My latest essay on Bolivia was published by Allegra Laboratory. It looks at the deeply felt woundedness around Bolivia’s loss of coastal territory to Chile, and the surprising notion that exporting natural gas from a Peruvian port could heal that wound.
Poverty is there, however, unbearable and discreet. On every page it manifests itself, in three elementary actions: carrying, scavenging, pilfering.
In all the capitals of poverty, the poor carry bundles. They always keep them close by. When they sit down, they place them by their side and watch over them. What do they put in them? Everything: wood gathered in a park, hastily, crusts of bread, bits of wire pulled off a fence, scraps of cloth. If the bundle is too heavy, they drag it along, in wheelbarrows or handcarts.
In all the capitals of poverty, people scavenge. They scavenge in the soil and the subsoil; they gather round refuse bins; they slip right into the rubble: ‘What others throw away is mine; what is no longer of any use to them is good enough for me.’ On waste ground near Peking, the rubbish piles up. This is the refuse of the poor; they have sifted through everything, they have already rummaged through their own rubbish; they have only left, reluctantly, what is uneatable, unusable, unspeakable, revolting. And yet the flock is there. On all fours. They will scavenge all day, every day.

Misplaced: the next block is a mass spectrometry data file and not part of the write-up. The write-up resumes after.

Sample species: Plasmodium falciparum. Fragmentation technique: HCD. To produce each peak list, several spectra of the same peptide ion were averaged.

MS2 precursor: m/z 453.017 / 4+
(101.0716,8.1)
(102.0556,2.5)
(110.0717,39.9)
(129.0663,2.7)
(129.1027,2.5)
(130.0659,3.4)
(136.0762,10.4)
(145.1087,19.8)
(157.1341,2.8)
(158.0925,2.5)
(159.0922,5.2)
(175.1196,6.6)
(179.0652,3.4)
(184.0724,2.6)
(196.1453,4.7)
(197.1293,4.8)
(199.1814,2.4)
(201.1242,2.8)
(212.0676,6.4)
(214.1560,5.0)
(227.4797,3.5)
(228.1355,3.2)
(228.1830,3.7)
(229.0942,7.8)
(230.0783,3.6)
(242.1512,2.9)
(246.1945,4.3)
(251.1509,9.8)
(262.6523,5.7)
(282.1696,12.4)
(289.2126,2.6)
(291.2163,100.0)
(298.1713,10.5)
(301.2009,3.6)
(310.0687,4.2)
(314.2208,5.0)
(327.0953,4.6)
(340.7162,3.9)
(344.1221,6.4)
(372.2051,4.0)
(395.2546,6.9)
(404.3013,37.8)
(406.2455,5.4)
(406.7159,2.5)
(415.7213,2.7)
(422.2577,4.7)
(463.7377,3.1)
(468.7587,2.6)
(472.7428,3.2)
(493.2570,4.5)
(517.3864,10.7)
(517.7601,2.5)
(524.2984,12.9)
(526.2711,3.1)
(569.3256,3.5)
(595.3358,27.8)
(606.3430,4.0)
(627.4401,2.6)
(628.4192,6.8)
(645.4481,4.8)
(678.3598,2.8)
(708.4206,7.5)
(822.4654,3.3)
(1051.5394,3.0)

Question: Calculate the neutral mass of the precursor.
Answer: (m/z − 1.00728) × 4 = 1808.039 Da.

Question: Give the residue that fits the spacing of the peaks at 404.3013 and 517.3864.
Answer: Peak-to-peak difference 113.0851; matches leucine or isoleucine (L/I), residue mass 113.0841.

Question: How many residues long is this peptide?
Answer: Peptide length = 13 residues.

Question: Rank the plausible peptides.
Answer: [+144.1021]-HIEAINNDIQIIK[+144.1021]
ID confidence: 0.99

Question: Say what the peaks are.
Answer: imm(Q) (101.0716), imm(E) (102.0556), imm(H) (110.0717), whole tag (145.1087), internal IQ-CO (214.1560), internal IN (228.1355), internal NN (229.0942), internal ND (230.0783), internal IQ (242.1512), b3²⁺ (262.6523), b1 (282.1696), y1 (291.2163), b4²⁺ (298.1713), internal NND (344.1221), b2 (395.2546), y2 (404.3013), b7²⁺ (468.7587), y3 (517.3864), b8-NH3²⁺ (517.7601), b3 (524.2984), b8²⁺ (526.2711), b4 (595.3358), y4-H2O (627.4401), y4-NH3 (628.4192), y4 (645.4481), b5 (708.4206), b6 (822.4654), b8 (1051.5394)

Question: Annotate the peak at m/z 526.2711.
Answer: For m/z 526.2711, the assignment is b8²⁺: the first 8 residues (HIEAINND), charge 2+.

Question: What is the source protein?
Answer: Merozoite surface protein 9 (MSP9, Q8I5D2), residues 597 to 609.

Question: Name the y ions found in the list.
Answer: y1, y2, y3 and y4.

In all the capitals of poverty, there is pilfering. Is it stealing? No, just picking things up. These bales of cotton have just been unloaded. If they stay an hour longer on the dock, they will disappear. No sooner have they been put down than the crowd rushes forward and surrounds them. Everyone attempts to pull off a handful of cotton. Many handfuls of cotton, gathered day after day – that makes an item of clothing. I recognize the look on the women’s faces, I have seen it in Marseilles, in Algiers, in London, in the streets of Berlin; it is serious, quick and hounded, anguish mingles with greed. You have to grab before you are grabbed. When the bales have been loaded onto a lorry, the kids will run after it with outstretched hands.
Every day the poor people dig, scavenge and gather.
Preface to D’une Chine à l’autre,
by Henri Cartier-Bresson and Jean-Paul Sartre,
Paris, Editions Robert Delpire, 1954.
(a book of photographs taken in China by Cartier-Bresson)
The image above is from the Kariobangi Waste Management Alliance in Nairobi, Kenya, over 300 young Kenyans who have made a waste collection system for the slum of Kariobangi; photograph borrowed from this 2013 article. The image below is a photograph by Henri Cartier-Bresson taken in Nanking in April 1949. Original caption: “Peasants rest at the foot of the ancient walls of Nanking after collecting lotus roots for fuel. In the background: Jade Mountain, and the lake where sailors received their training during the days of the Ming Emperors.”